The last that had been seen of Simon was when he went out of the High Priest’s house in a flood of tears. He had been sitting in the seat of the scornful, and standing in the way of shiners and had become a moral coward in the process.

What a meaning to Peter would those words have in Psalm 23. “He restoreth my soul, He leadeth me in the paths of righteousness for His name’s sake.” How well He is justifying His own name as the Great Shepherd of His sheep! And He leads us into such paths as will glorify His name too.

Nothing is said of that interview, but that He had appeared unto Simon. It is not so much what was said as what he saw. We sadly need a revelation of Himself. Note it is the revelation of Himself that restores all these wanderers, and is the means of drawing them together. Lose sight of Him and we soon scatter and turn back. This is what took place with Israel. “As for this Moses . . . we wot not what is become of him.” This was the reason for their saying to Aaron, “up, make us gods, which shall go before us.” People do not readily go back to the world unless they have made themselves gods. “Little children keep yourselves from idols.”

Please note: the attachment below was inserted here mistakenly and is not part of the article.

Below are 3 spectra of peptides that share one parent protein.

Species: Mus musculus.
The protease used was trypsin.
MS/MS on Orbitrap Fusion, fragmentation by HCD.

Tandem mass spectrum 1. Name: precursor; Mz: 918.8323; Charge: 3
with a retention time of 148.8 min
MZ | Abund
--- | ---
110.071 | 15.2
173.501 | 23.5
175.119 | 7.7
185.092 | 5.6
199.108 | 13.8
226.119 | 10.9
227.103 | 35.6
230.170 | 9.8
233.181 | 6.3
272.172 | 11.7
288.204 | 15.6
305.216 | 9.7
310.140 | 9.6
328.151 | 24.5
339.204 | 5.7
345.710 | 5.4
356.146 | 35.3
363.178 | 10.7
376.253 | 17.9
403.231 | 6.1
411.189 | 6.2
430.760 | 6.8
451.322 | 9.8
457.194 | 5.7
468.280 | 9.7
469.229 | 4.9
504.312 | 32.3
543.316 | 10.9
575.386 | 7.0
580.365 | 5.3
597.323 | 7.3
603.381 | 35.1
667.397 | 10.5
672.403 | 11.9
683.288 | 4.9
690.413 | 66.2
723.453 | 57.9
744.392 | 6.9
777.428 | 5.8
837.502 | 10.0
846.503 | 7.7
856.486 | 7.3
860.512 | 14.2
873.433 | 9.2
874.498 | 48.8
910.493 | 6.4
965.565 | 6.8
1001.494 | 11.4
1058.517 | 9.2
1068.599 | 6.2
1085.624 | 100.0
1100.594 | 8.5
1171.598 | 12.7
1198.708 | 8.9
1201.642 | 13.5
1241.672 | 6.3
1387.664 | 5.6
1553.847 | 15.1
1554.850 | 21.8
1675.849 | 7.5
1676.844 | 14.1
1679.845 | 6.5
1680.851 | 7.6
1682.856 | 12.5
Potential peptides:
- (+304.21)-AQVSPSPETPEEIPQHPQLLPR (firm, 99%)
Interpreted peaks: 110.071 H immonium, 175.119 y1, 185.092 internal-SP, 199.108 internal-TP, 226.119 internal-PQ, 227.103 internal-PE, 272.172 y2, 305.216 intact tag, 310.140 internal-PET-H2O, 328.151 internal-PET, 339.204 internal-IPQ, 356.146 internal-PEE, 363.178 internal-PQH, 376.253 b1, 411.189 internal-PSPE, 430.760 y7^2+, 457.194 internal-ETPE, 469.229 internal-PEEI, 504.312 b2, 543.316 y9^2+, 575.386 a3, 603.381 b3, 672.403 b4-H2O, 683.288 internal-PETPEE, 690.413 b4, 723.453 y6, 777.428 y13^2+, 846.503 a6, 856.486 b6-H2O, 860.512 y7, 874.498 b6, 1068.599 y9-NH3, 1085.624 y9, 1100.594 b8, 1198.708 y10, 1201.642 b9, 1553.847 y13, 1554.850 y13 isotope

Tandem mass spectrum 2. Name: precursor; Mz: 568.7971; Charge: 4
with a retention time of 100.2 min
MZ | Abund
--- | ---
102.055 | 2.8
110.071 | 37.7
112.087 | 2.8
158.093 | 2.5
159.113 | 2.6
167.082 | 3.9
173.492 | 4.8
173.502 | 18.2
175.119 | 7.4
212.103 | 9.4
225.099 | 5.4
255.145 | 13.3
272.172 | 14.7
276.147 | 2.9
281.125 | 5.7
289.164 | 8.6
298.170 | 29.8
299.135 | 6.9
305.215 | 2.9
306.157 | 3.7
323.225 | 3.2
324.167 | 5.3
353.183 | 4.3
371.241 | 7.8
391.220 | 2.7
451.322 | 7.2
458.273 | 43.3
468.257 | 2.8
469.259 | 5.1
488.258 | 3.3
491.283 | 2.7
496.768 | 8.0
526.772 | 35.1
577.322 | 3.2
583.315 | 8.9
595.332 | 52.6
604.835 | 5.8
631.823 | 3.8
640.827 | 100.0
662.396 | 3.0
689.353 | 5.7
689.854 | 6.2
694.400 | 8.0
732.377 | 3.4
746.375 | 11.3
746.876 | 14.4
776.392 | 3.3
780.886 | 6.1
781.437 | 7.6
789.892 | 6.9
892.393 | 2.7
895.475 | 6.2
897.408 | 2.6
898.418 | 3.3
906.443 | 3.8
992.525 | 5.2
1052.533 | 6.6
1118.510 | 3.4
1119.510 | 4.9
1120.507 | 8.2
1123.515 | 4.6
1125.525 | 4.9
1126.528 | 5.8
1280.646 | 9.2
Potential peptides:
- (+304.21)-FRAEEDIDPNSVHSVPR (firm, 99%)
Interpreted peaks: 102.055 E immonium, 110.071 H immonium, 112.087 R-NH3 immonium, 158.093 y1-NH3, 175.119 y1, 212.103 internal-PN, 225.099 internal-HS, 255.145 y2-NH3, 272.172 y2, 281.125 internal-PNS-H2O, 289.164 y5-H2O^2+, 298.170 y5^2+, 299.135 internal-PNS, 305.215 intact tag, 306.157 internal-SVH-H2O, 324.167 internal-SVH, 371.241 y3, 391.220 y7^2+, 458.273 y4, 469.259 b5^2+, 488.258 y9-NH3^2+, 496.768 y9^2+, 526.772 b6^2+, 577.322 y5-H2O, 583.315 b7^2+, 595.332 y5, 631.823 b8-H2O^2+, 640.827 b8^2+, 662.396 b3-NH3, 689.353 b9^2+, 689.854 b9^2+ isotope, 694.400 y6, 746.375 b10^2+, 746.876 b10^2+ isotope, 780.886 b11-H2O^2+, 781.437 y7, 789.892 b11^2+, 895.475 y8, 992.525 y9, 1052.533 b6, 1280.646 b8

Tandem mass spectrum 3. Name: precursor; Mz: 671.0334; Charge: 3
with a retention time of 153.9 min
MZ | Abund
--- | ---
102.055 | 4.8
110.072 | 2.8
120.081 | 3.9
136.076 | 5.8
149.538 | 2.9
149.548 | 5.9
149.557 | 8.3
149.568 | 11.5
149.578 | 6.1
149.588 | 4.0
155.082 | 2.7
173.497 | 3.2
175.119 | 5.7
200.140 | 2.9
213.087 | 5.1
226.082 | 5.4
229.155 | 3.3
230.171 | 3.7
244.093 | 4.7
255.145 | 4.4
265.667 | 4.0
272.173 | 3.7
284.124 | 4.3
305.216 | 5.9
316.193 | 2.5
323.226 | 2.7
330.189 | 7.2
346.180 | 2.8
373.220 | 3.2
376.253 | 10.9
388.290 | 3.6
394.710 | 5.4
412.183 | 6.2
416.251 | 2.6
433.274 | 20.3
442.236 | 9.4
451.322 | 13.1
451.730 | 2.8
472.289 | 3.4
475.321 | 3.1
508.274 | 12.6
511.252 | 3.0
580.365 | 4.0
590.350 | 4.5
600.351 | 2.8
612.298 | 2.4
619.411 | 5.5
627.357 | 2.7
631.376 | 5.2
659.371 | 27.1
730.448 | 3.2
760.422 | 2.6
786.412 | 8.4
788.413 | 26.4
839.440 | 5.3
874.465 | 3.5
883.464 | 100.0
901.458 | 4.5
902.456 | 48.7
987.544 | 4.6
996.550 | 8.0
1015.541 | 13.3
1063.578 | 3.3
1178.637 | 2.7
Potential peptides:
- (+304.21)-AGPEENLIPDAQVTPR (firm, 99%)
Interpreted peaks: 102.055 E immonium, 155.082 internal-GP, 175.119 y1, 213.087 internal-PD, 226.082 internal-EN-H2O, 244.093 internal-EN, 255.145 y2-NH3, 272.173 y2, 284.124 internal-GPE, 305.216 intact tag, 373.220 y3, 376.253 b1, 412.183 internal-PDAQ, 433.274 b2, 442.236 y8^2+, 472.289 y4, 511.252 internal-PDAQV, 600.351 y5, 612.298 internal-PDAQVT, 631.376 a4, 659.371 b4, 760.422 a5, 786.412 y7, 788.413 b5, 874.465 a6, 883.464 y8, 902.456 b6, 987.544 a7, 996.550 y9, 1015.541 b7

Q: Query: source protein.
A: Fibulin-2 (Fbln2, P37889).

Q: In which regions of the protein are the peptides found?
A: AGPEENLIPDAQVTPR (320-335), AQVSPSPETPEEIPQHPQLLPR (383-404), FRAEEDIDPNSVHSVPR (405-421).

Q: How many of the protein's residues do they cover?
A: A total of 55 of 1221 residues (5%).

THE TWO GOING TO EMMAUS. A deep shadow is on the spirit of these two. They had buried their hopes in connection with Christ in the garden sepulchre of Joseph the devoted councillor. They too had lost sight of Jesus. They were verily walking in the valley of the death shade. Death had shadowed their lives, and blasted their hopes as it has done for many since then, but as yet they knew not the Great Shepherd. He was only that in resurrection and they knew nothing of the triumph that had been witnessed in the early hours of that morning, they had heard it but the whole thing was so unaccountable that they could not believe it. The story of certain women was to them impossible. They are walking in the valley of the shadow of death, reasoning and saddened as they go.